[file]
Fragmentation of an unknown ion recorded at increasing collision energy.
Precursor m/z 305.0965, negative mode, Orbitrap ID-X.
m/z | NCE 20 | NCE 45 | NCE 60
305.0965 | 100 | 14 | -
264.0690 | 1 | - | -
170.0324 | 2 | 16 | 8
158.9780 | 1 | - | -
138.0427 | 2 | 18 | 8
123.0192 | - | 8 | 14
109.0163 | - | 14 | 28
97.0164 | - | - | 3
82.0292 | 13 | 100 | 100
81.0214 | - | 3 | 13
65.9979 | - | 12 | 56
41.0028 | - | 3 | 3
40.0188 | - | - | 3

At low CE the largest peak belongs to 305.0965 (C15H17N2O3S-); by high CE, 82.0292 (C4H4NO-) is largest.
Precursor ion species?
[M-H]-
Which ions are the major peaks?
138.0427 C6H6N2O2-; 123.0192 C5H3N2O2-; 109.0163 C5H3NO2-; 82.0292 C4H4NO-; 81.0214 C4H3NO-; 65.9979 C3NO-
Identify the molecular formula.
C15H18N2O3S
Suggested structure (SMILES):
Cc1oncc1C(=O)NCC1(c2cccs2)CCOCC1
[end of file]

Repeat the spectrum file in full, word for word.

Fragmentation of an unknown ion recorded at increasing collision energy.
Precursor m/z 305.0965, negative mode, Orbitrap ID-X.
m/z | NCE 20 | NCE 45 | NCE 60
305.0965 | 100 | 14 | -
264.0690 | 1 | - | -
170.0324 | 2 | 16 | 8
158.9780 | 1 | - | -
138.0427 | 2 | 18 | 8
123.0192 | - | 8 | 14
109.0163 | - | 14 | 28
97.0164 | - | - | 3
82.0292 | 13 | 100 | 100
81.0214 | - | 3 | 13
65.9979 | - | 12 | 56
41.0028 | - | 3 | 3
40.0188 | - | - | 3

At low CE the largest peak belongs to 305.0965 (C15H17N2O3S-); by high CE, 82.0292 (C4H4NO-) is largest.
Precursor ion species?
[M-H]-
Which ions are the major peaks?
138.0427 C6H6N2O2-; 123.0192 C5H3N2O2-; 109.0163 C5H3NO2-; 82.0292 C4H4NO-; 81.0214 C4H3NO-; 65.9979 C3NO-
Identify the molecular formula.
C15H18N2O3S
Suggested structure (SMILES):
Cc1oncc1C(=O)NCC1(c2cccs2)CCOCC1